An Energy Stock Not at the Mercy of Low Oil Prices

The collapse in crude oil prices has naturally put a dent in most energy stocks. That’s the nature of such events. Dramatically lower oil prices have hit the oil stocks hardest, but the power of the oil markets has affected energy stocks from natural gas producers to solar providers.
Falling oil prices, you might say, have been poured over the entire energy sector to give it a decidedly bearish sheen.
But within this bearish oil bath, as with most bearish events, there are some casualties that don’t deserve it. One energy stock that falls into that category is Kinder Morgan, Inc. (NYSE: KMI).

A Pipeline Powerhouse

Kinder Morgan is chiefly a midstream pipeline company, which transports mostly oil but also natural gas as well as other fossil fuel and petroleum products. The company operates a staggering 80,000 miles of pipeline, and has 180 storage terminal facilities.
Kinder Morgan describes itself as “the largest energy infrastructure company in North America,” and “the third-largest energy company.”
The strategic importance of its energy storage and transport business can’t be overstated.
While the exploration and refining of oil, mostly the work of the major oil companies such as ExxonMobil (NYSE: XOM), Conoco Philips (NYSE: COP), Chevron (NYSE: CVX), and BP Plc (NYSE: BP), draws most of the attention, the vast energy needs of the country are ultimately met by the vital work pipeline companies do. Pipelines deliver the oil where it needs to go.
And Kinder Morgan is the leading pipeline company.

Kinder Morgan and Oil Prices

If Kinder Morgan is so heavily involved in the oil business, the obvious question is, “Why won’t it be hurt by falling oil prices?” The nature of Kinder Morgan’s business is why.
As a transporter of energy, Kinder Morgan describes itself as a “giant toll road,” where it collects fee-based income for transporting oil. With roughly 82% of its business fee-based, Kinder Morgan is not subject to the wild swings in commodity prices.
Despite the falling oil prices and the fluctuations in supply and demand, the U.S. continues to consume an enormous amount of oil. According to the U.S. Energy Information Administration (EIA), America used 6.9 billion barrels of oil in 2013, an average of almost 19 million barrels per day. Kinder Morgan moves 2.3 million barrels of petroleum products daily. With such demand, even with Kinder Morgan’s vast pipeline network, there’s a need for more pipeline to transport oil.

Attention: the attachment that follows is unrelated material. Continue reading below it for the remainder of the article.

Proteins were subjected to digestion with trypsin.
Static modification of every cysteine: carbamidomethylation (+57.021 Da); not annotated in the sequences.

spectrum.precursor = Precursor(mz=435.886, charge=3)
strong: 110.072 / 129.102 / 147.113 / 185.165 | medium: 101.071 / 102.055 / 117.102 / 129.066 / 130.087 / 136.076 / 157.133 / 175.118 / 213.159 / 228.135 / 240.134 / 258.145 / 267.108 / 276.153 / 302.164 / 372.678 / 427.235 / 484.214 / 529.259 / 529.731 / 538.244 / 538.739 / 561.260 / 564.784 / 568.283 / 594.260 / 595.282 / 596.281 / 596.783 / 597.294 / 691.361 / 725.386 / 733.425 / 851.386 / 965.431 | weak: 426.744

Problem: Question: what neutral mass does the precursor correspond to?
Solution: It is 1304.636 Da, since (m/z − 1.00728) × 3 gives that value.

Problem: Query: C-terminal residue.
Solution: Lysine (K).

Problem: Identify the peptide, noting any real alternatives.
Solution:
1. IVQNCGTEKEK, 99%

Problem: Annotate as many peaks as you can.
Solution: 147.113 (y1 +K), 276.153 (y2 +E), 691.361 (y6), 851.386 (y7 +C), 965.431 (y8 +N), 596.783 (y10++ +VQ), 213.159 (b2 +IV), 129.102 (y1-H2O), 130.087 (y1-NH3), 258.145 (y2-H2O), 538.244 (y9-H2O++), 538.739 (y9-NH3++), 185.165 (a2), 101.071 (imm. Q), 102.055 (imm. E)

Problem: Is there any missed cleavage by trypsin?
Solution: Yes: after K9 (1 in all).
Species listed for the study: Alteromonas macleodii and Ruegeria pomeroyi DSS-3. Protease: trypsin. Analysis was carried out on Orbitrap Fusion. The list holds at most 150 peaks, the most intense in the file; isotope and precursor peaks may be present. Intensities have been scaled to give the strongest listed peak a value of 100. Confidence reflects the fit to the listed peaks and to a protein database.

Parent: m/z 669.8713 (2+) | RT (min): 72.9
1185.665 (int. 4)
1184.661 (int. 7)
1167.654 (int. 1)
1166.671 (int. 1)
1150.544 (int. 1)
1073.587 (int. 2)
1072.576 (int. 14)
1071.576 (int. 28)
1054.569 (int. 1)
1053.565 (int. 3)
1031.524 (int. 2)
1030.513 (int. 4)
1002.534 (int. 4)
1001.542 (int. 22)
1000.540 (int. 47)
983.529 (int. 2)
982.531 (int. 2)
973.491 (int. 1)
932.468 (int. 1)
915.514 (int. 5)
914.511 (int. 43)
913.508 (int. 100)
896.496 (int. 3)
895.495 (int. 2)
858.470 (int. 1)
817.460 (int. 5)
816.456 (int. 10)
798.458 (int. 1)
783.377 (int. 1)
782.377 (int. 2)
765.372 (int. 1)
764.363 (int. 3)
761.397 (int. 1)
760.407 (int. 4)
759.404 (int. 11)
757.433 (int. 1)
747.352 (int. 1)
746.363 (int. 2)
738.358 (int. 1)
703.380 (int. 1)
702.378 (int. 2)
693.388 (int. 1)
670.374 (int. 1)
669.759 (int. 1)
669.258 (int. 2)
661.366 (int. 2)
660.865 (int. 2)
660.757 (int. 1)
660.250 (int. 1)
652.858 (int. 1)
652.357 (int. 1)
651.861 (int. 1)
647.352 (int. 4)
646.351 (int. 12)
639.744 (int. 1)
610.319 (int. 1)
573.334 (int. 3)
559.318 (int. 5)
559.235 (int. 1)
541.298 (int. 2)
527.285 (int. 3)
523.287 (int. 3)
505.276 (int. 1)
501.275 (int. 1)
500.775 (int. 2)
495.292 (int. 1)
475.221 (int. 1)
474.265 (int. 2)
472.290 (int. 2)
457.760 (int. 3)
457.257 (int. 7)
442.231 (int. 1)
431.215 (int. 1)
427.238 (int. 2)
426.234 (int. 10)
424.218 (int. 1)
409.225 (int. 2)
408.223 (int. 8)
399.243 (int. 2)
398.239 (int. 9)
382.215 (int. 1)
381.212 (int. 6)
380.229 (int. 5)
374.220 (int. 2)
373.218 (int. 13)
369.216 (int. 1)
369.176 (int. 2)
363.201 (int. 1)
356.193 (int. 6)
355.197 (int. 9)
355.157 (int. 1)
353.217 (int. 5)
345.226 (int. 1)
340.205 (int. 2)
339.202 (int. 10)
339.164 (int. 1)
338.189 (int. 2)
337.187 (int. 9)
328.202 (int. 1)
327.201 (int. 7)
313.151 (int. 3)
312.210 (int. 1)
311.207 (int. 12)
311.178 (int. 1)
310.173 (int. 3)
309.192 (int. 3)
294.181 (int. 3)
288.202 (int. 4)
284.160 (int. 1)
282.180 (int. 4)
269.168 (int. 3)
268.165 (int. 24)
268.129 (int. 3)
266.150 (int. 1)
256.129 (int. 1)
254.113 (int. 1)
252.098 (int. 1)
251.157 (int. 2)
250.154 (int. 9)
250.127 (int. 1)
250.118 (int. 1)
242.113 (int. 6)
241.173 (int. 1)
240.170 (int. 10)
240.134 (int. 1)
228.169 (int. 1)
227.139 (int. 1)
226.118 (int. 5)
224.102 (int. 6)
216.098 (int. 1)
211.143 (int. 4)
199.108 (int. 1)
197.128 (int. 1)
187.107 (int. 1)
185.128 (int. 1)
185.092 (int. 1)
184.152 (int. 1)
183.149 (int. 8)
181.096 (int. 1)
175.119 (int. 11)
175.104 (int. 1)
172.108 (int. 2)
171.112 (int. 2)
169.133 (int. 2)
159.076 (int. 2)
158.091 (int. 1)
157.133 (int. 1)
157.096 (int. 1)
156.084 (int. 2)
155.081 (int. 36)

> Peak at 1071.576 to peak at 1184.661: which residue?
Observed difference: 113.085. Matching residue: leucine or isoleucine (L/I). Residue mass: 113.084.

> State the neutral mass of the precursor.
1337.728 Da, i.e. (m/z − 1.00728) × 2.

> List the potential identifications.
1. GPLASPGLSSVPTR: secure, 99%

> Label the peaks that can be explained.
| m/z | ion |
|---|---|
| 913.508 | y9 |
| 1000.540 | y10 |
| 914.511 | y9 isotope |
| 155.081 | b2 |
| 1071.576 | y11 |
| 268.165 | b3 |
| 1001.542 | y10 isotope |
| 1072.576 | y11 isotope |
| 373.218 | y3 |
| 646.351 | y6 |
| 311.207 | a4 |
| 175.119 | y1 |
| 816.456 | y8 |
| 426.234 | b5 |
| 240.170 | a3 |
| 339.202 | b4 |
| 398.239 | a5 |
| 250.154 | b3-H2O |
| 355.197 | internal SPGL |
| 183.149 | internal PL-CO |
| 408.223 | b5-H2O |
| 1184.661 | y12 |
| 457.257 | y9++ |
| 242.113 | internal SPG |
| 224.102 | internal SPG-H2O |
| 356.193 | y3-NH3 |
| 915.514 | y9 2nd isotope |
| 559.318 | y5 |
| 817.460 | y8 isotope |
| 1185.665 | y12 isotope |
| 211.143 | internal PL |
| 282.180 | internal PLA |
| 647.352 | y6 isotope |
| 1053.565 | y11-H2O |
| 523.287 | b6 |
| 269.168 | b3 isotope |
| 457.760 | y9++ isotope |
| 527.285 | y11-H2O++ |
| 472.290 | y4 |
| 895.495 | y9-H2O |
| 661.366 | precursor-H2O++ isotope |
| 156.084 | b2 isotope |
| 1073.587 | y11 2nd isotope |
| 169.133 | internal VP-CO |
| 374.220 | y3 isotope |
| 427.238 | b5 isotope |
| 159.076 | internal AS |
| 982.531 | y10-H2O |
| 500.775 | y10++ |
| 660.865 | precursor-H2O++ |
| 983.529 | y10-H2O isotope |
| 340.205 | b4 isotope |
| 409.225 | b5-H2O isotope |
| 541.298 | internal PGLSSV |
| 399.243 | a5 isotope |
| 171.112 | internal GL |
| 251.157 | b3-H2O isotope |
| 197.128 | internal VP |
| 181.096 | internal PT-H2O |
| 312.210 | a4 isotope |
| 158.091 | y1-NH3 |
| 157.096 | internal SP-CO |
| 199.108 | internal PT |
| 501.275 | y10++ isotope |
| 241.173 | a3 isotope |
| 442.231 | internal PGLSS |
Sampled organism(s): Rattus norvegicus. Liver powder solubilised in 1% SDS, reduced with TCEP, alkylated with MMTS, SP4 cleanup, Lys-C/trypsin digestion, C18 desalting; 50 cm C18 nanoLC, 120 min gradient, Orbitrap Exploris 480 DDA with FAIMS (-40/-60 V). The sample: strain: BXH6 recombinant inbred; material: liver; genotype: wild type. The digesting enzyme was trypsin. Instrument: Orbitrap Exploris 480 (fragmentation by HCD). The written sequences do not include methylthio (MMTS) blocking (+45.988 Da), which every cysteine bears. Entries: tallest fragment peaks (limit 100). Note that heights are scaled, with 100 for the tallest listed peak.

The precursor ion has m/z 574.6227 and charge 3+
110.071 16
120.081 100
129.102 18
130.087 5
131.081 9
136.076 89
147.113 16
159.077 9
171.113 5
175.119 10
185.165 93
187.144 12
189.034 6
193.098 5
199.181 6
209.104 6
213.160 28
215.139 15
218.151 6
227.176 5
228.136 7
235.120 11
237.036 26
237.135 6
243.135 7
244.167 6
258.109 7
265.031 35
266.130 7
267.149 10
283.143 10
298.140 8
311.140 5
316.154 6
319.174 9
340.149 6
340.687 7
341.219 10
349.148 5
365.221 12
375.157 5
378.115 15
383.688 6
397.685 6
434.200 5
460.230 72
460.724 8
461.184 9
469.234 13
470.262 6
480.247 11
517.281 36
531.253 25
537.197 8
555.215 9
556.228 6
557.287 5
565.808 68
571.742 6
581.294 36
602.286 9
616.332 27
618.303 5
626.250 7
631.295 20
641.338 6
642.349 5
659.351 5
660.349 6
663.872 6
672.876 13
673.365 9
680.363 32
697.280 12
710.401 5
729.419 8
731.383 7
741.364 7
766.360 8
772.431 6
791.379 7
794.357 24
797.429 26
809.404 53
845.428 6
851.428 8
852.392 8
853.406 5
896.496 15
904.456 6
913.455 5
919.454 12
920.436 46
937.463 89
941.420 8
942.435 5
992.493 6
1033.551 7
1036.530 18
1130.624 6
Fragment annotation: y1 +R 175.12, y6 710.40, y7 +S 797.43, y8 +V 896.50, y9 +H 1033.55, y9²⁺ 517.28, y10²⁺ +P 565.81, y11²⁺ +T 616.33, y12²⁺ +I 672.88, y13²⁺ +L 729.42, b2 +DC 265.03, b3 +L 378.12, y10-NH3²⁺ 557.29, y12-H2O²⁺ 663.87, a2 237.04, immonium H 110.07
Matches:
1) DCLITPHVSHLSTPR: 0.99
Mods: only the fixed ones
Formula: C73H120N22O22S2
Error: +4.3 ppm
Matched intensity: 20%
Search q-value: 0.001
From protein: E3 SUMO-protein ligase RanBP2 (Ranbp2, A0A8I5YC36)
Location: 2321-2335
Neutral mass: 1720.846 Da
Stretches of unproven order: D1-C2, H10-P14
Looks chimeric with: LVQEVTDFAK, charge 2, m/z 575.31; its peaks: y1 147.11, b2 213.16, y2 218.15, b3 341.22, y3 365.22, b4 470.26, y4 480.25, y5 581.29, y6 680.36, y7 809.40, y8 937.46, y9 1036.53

Kinder’s Big Deal

Kinder Morgan recently completed a massive $76 billion transaction in which it consolidated its companies, Kinder Morgan Energy Partners, LP (NYSE: KMP), El Paso Pipeline Partners, LP (NYSE: EPD), and Kinder Morgan Management, LLC (NYSE: KMR). By folding these companies into Kinder Morgan, Inc., Kinder Morgan has simplified its structure and will have better access to capital.
The need to acquire and build more pipelines is capital intensive, as the company’s debt load of $34 billion shows. The unified, combined company will be better equipped to pursue ambitious growth opportunities and trim debt rapidly.
The consolidated Kinder Morgan, Inc., will have an enterprise value of $125 billion. As the parent company, KMI generated $16 billion in revenue in the last 12 months, along with nearly $5 billion in operating cash flow. The consolidated company should produce scaled-up revenues and cash.
Kinder Morgan Stock (KMI) vs. Oil & Gas, 1-Year

Kinder Morgan Stock

Kinder Morgan stock has traded between $30 and $42 in the past year. It recently retreated a bit to just under $38 as oil prices plummeted. Chairman and founder Richard Kinder has invested most of his personal fortune, estimated at $10 billion, into the company. He now owns nearly one quarter of all Kinder Morgan shares.
The stock currently yields 4.5%. Kinder is committed to raising the annual dividend of $1.76 per share to $2.00 per share for 2015. He further expects to grow the dividend 10% per year through 2020. The goal is for the company to eventually produce $2 billion in additional cash beyond the dividend payments.
Investors will want to snap up shares if there’s any further pullback in Kinder Morgan’s stock price. Yet even at its current price, given its current value, its dividend growth potential as well as the growth and expansion potential of the company itself, Kinder Morgan stock represents a play not only on the present but an exciting future as well.
KMI shares have weathered the oil-price death spiral. After its recent consolidation, now the stock is poised to make a major move in 2015.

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